A video review of Cannabia Organic Lager. Avaiable at various places online for around £2.00 per bottle.
Woolsack Organic Porter is from Stroud Brewery and costs around £2.10.
For more reviews on Life Goggles, click here.
Available from Waitrose for around £2.20 a bottle, Duchy Organics Old Ruby Ale is 5% abv.
Review courtesy of Organic Beer Blog.
I’m not the biggest Facebook user in the world, I can’t seem to work out whether it’s a good or a bad thing. And brands using it seems a bit strange as well but it makes more sense when something like Ecover gets together like-minded people to talk about the environment and related issues.
You can find the page here and there are a few interesting bits and bobs on there, not least a video featuring Natalie Imbruglia…
Fantastic male grooming company Bulldog has releases season two of it’s equally fantastic David Mitchell’s Soapbox.
Comedian Mitchell is probably best know for the awesome Peep Show but I’m quite enjoying him in Would I Lie To You on BBC1 at the moment. Anyway Bulldog has again filmed him ranting about environmental subjects and er basically anything. If you go to the page there’s much enjoyment to be had, competitions to enter and even a coupon code to get 25% off Bulldog products.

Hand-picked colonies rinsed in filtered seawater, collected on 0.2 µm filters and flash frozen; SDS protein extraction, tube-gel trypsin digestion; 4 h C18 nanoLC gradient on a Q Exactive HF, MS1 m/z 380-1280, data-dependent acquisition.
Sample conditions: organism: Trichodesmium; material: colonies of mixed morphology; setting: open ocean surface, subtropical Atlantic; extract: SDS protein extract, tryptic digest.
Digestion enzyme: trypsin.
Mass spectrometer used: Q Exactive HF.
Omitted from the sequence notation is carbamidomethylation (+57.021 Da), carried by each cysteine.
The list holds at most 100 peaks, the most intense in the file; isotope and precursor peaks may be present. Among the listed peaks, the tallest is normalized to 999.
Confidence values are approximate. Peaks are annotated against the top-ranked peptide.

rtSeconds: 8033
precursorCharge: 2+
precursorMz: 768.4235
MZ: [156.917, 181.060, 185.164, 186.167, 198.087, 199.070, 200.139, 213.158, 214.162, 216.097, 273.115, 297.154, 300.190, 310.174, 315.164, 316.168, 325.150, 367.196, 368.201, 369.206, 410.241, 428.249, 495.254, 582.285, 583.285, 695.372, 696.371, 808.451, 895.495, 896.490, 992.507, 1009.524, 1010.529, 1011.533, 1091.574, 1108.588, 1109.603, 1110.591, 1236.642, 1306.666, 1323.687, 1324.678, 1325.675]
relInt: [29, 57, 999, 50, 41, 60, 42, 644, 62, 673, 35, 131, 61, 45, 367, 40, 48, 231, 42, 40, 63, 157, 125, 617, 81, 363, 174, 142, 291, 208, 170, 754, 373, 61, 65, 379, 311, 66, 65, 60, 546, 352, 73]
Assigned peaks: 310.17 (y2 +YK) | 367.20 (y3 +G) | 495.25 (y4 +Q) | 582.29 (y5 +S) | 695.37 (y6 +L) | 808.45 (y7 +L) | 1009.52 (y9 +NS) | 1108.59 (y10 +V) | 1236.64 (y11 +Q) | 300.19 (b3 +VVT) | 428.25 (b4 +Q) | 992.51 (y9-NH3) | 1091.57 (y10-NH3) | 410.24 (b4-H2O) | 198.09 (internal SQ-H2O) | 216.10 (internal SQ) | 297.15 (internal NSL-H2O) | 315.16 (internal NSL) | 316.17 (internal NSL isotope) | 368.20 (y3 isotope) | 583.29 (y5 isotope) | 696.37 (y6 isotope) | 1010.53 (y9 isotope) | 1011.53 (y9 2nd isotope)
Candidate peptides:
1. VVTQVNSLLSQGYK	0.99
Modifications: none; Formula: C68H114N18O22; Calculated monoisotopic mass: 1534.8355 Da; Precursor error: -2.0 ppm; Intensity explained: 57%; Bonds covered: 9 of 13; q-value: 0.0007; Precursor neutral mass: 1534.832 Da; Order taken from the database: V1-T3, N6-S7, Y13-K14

While you’re waiting for the 3D episode to come, I advise working your way through the back catalogue, start with Trains, it’s a cracker.
A recent animated video from Recycle Now has been released, highlighting the need to recycle small electronic devices. The aim of the film is to remind people not just to bin their waste electrical goods and tell them about where and how they can dispose of it responsibly http://dontbinitbringit.org (UK based).
The campaign is also being supported by the interactive ‘Regeneration Game‘ (based on the Generation Game) in which users put in their UK postcode before playing and then the game cleverly features details of their nearest recycling facilities.
This short film was created at the University of Applied Sciences Augsburg during a student’s project that focused on ecology and climatic change.
It is an animated short of about four minutes duration about the complexity of our little world.
“One day, an adorable elderly couple, sitting in their cosy allotment, starts to wonder: ‘Where does all our stuff originally come from?’ While taking a closer look at their electrically powered chicken grill, they backtrack the causal relationships that lead to our material prosperity.”
You can watch it on their website, and learn more there, or play the video below: